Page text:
Thursday, December 5, 2013

Quitting My 9-5

Had to go full blown MacGyver on my hooptie ride.
Quitting my job was by far the scariest and greatest moment in my life, so far. I was working as an electrician for a small, non union, but extremely busy company. 

I was the company bitch! You know, that guy who does all the shitty work. A typical day would consist of spilling dirt on my face as I drill holes, a sore back from bending conduit and digging, contorting my body so that I can can fit in crawl spaces and inflamed wrist from splicing and hammering all day. 
Work became that thing through which we make money so that we could do the other things we really wanted to do - Dorothy Sayers (1)
This job was killing me, but my tenacious no questions ask attitude secured my employment for 11 years. Along with those 11 yrs I had a membership card to the emergency room, which far out weigh the benefits of OBAMACARE. It would get punched out at every visit and the 10th visit was free.  I entered this job under the impression that electrician work was going to be simple. Duh,black to black and white to white, boy was I wrong.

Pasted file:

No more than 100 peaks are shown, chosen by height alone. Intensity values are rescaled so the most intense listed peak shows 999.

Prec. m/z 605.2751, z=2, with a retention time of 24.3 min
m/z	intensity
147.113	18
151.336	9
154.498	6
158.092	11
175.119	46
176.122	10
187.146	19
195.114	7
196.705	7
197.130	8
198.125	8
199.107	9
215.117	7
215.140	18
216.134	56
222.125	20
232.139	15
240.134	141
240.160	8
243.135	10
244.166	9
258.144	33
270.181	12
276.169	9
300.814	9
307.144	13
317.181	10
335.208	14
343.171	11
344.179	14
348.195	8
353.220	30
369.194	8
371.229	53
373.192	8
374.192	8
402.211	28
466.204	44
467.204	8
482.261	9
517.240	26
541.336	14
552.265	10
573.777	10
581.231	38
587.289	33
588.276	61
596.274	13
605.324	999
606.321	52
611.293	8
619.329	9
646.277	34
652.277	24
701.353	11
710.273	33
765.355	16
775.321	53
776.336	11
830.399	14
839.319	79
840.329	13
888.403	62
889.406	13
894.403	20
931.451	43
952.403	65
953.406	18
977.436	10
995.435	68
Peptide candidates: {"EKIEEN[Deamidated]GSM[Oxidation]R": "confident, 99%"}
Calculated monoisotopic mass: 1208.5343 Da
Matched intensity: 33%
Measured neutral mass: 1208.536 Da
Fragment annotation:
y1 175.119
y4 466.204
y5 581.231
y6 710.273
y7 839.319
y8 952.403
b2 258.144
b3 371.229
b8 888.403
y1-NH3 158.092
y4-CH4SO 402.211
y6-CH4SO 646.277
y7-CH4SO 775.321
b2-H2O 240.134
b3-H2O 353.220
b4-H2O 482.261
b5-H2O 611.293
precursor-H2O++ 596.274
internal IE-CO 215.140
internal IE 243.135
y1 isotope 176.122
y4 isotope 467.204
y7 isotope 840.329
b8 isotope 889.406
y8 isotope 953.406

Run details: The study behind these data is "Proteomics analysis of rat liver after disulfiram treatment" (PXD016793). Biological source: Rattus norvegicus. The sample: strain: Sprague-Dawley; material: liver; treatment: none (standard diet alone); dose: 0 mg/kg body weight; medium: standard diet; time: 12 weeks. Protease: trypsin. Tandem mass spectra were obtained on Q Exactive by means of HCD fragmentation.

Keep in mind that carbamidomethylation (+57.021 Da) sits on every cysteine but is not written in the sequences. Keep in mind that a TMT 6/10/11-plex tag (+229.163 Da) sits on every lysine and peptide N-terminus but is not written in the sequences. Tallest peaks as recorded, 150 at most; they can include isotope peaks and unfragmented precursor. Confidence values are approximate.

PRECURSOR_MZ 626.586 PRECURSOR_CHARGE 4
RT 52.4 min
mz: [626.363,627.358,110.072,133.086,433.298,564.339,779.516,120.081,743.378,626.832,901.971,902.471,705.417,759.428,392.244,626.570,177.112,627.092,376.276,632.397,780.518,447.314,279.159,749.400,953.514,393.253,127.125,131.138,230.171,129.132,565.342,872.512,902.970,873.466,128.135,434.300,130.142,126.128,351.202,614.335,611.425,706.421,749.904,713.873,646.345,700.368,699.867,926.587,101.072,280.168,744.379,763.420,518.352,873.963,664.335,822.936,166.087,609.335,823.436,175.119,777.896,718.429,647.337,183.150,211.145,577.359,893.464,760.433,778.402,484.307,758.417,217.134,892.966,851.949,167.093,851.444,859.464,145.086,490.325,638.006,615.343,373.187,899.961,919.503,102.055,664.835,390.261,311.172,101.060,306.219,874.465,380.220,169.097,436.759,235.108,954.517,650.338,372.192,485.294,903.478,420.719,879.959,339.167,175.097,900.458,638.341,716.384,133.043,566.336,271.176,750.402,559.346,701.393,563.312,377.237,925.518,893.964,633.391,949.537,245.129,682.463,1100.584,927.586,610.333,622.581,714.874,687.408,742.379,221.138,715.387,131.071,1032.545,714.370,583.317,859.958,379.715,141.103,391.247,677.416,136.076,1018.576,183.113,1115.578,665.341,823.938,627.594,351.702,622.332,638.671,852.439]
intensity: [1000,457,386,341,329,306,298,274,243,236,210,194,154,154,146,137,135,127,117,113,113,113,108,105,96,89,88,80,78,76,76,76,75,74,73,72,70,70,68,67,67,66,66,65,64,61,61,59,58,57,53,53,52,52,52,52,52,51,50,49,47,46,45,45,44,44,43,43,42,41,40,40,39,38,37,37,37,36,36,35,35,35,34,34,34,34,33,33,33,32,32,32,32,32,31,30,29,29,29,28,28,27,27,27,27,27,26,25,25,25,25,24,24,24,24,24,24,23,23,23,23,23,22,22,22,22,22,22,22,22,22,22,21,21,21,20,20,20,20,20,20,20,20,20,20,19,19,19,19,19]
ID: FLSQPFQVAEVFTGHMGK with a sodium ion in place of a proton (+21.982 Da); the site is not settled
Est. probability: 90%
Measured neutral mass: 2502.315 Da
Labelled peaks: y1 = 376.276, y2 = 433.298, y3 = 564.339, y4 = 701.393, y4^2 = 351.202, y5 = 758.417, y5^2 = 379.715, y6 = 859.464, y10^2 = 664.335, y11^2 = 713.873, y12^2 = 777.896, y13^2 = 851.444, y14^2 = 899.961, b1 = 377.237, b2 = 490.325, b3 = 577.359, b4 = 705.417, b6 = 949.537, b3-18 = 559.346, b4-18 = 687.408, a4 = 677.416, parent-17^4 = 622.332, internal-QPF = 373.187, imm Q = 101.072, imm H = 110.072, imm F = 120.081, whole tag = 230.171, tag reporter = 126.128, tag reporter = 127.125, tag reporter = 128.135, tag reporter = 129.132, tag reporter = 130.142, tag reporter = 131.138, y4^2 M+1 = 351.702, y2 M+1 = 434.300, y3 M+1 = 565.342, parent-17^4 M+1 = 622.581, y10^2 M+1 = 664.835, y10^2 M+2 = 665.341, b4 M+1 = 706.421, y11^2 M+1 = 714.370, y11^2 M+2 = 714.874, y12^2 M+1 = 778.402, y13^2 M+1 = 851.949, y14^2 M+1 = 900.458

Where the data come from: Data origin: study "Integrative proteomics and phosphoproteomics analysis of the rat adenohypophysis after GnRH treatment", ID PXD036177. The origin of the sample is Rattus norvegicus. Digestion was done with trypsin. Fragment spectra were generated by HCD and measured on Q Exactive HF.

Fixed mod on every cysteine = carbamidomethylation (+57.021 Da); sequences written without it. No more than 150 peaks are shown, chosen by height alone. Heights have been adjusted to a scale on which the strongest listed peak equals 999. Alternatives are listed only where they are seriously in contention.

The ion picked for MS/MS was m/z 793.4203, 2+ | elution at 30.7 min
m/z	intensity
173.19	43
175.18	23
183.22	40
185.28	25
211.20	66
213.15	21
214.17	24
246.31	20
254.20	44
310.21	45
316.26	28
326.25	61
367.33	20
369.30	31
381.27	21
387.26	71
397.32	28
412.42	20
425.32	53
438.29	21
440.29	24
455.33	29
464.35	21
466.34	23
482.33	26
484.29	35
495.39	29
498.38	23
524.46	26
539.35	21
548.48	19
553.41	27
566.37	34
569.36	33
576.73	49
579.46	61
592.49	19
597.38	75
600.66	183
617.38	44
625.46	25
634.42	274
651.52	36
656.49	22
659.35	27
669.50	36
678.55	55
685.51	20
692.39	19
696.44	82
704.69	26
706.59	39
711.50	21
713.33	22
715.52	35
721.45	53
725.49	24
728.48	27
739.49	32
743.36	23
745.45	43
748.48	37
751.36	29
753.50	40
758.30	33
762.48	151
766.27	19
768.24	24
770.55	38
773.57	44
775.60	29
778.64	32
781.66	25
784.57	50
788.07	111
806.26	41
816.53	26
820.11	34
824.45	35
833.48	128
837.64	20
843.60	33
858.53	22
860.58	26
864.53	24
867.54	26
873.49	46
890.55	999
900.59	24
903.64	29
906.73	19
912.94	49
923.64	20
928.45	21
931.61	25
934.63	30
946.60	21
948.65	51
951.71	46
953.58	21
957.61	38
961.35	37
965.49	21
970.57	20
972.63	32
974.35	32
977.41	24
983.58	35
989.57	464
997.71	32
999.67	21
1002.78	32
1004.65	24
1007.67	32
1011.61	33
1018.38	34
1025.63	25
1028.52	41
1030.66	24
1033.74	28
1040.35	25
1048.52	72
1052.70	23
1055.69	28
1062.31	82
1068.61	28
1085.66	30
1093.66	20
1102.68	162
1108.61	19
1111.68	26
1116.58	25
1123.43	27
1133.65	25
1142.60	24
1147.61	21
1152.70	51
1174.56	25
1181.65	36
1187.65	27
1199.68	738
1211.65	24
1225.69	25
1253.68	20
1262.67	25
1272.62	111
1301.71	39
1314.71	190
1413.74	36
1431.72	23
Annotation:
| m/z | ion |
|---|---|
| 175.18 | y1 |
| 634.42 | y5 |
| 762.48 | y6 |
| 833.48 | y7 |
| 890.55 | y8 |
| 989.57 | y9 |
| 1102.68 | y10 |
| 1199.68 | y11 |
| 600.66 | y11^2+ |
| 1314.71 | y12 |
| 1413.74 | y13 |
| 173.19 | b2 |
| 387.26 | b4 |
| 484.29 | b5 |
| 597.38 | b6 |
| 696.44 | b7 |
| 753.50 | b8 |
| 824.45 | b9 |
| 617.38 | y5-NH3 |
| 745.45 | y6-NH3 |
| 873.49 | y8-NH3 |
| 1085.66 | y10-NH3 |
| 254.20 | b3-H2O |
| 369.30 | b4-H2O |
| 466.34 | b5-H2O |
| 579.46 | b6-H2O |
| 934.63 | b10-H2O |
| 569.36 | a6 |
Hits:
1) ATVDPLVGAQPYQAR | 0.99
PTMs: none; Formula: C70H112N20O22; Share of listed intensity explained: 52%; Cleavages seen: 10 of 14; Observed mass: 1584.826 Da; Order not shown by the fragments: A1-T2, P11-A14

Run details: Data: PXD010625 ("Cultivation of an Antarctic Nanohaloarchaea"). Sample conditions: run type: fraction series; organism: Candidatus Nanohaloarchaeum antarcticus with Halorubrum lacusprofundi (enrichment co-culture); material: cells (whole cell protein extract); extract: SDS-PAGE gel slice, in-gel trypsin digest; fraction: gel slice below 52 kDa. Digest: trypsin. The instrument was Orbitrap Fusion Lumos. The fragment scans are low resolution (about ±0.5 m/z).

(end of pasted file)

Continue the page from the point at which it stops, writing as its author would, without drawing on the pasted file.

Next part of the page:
I was getting my ass kicked! After work I would hop on the subway and head towards the gym. Tired from a long day and the dreaded NYC rush hour subway commute, I had enough! My health and well being were on the line. "For what?" I would ask myself. "What am I getting out of this besides a weekly paycheck?" This job was consuming more than just my health, it was consuming my life.

Letting go.

The week before I gave my boss notice I felt extremely uncertain but at the same time had a slight hint of optimism. It was a scary thought to lose 11 years worth of pay rate, health insurance and other securities, but the thought of success and the "no regrets" "YOLO" attitude slightly surpassed the negative anticipations. I tried to take a calculated risk by letting all the negative thoughts brew in my head.

  • What if I can't get a job when I get back from Thailand?
  • Do I have enough money saved up?
  • How am I going to make money in Thailand?
  • No insurance, what if I get injured? 
  • What if I lose all my fights?
  • How am I going to start over when I get back to the US? 

I still have no answer to these questions. I do know that the same dedication I applied to my former company will transfer over to any field of work I choose to do in the future. I do know that my risk to benefit ratio will be rewarding as long as I'm doing something I love. The only way to assure myself is to live in the now and not worry about unsolved questions. There is no failure, only feed back. So long as I assert myself to any situations and give it my all.


1- Why we work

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